TITLE

Accurate preoperative echocardiography has more impact on prediction of long-term mortality than intra-operatively measured flow in coronary bypass grafts

AUTHOR(S)
Beran, Elisabeth; Kapitan, Magdalena; Mächler, Heinrich; Salaymeh, Luay; Anelli-Monti, Michael; Oberwalder, Peter; Berghold, Andrea; Tscheliessnigg, Karlheinz
PUB. DATE
July 2011
SOURCE
European Journal of Cardio-Thoracic Surgery;Jul2011, Vol. 40 Issue 1, p245
SOURCE TYPE
Academic Journal
DOC. TYPE
Article
ABSTRACT
Abstract: Objective: Our study aimed to analyze the predictive value of intra-operative bypass graft flow measurements for long-term mortality. Methods: A total of 1593 consecutive coronary artery bypass graft (CABG) patients routinely underwent intra-operative bypass graft flow measurements with the transit-time flow meter (TTFM: Cardiomed®). The results of the flow measurements and the demographics were analyzed retrospectively. Results: The mean follow-up was 3.8 years (0.5–8.8 years) with no losses to follow-up. Overall mortality was 10.1%. The preoperative left ventricular ejection fraction (LVEF) (echocardiograph) was the highest independent predictor of long-term survival (hazard ratio 0.97, p =0.004) in all groups. The univariate analysis for the CABG I group showed that besides LVEF, female gender (hazard ratio 3.6, p =0.02) was also significant. For the CABG II group, additive EuroSCORE (European System for Cardiac Operative Risk) (ES) (hazard ratio 1.4, p =0.0001) and age (hazard ratio 1.1, p =0.001) were significant. In the CABG III group, ES (hazard ratio 1.2, p <0.0001), age (hazard ratio 1.04, p =0.001), IMA (hazard ratio 0.5, p <0.0001) and concomitant aortic valve replacement (AVR) (hazard ratio 2.1, p =0.03) were significant, in addition to the LVEF. Conclusion: With quality-controlled surgeons checked by intra-operative TTFM, accurate quantification of preoperative LVEF significantly predicts long-term outcome. Effective bypass graft flows failed to predict outcome in CABG patients, regardless of the degree of coronary artery disease (CAD) and concomitant AVR.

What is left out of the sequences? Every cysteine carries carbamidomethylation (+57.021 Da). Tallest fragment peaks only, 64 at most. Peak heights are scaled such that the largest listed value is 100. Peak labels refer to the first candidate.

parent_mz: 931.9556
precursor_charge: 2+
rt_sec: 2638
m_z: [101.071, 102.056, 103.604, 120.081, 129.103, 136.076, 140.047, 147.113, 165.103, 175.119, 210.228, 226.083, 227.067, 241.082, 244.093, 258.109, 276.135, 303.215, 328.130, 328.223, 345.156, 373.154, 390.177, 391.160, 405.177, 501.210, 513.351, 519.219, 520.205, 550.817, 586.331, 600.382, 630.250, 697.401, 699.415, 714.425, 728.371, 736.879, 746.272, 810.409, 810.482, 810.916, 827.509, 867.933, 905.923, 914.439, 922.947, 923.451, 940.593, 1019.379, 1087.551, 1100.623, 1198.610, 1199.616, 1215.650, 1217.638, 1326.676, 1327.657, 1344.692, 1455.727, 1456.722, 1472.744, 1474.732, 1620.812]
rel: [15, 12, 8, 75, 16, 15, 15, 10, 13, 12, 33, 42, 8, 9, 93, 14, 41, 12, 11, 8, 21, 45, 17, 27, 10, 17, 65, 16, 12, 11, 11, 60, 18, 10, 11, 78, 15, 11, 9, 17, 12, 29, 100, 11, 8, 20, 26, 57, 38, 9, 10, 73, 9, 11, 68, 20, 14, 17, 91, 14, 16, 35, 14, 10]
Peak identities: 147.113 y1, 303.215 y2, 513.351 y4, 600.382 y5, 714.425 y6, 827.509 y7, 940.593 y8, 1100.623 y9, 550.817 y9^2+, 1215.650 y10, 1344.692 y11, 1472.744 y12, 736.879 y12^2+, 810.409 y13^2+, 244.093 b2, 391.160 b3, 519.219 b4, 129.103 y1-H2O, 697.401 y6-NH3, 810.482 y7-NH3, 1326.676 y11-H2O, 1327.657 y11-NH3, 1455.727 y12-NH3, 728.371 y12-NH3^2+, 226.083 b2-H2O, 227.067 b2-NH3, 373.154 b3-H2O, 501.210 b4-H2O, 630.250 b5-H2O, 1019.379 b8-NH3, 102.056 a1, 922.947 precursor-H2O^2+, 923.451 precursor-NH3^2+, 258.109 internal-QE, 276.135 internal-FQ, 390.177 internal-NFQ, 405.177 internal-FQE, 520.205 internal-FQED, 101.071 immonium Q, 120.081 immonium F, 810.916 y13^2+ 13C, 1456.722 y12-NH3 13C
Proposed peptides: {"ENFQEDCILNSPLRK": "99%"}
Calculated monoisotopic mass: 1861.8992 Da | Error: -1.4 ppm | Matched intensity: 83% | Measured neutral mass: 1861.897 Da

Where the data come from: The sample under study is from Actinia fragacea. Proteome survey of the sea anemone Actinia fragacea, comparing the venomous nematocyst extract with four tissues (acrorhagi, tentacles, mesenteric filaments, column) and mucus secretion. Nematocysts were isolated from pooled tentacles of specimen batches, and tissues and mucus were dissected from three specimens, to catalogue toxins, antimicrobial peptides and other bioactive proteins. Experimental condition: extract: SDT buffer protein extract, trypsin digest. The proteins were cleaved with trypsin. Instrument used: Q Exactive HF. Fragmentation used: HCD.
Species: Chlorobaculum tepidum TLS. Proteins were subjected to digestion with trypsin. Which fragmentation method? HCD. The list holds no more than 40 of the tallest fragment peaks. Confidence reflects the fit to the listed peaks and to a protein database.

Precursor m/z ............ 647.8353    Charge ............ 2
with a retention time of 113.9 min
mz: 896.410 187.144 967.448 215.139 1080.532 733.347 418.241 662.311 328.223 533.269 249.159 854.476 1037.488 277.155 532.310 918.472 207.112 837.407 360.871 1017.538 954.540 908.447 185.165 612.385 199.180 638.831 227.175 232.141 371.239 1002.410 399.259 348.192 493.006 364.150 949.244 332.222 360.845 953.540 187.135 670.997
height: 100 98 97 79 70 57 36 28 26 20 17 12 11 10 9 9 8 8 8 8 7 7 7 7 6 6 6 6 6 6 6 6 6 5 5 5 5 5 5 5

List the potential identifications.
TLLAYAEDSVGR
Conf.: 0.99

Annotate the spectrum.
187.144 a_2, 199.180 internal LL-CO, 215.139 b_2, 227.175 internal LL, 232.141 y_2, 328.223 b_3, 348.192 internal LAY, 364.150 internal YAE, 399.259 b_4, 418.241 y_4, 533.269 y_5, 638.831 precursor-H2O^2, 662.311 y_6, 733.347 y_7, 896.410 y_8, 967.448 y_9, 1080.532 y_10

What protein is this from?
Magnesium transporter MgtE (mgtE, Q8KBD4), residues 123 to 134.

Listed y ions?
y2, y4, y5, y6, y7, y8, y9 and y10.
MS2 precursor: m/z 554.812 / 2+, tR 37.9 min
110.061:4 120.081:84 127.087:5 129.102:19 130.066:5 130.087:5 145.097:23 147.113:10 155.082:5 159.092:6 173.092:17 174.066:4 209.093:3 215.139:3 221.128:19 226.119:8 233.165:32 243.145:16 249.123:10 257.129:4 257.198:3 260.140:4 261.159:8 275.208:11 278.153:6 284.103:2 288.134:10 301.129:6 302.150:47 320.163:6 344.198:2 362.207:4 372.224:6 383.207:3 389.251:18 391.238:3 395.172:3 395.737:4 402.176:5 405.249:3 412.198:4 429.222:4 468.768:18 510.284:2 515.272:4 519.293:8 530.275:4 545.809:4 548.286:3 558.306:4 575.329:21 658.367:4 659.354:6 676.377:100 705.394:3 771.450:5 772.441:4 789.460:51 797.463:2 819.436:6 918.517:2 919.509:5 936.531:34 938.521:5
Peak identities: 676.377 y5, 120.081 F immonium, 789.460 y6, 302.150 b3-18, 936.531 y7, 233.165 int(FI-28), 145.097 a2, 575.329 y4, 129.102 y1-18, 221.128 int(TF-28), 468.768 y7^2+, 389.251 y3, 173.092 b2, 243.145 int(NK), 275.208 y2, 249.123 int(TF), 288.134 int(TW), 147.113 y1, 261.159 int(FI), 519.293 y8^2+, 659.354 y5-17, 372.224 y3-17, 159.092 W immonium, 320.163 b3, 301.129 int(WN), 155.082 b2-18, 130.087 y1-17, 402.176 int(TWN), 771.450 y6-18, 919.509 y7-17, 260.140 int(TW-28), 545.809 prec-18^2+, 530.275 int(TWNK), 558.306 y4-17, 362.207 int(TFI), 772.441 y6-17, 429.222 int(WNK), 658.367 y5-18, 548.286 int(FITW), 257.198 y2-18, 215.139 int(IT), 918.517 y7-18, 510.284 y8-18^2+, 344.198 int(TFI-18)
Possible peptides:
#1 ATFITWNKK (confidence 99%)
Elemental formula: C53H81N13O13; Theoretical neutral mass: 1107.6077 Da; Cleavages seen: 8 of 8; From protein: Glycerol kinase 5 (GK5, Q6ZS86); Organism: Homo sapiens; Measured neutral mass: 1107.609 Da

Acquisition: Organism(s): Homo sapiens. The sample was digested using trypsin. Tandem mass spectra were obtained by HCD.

ACCESSION #
61175272

 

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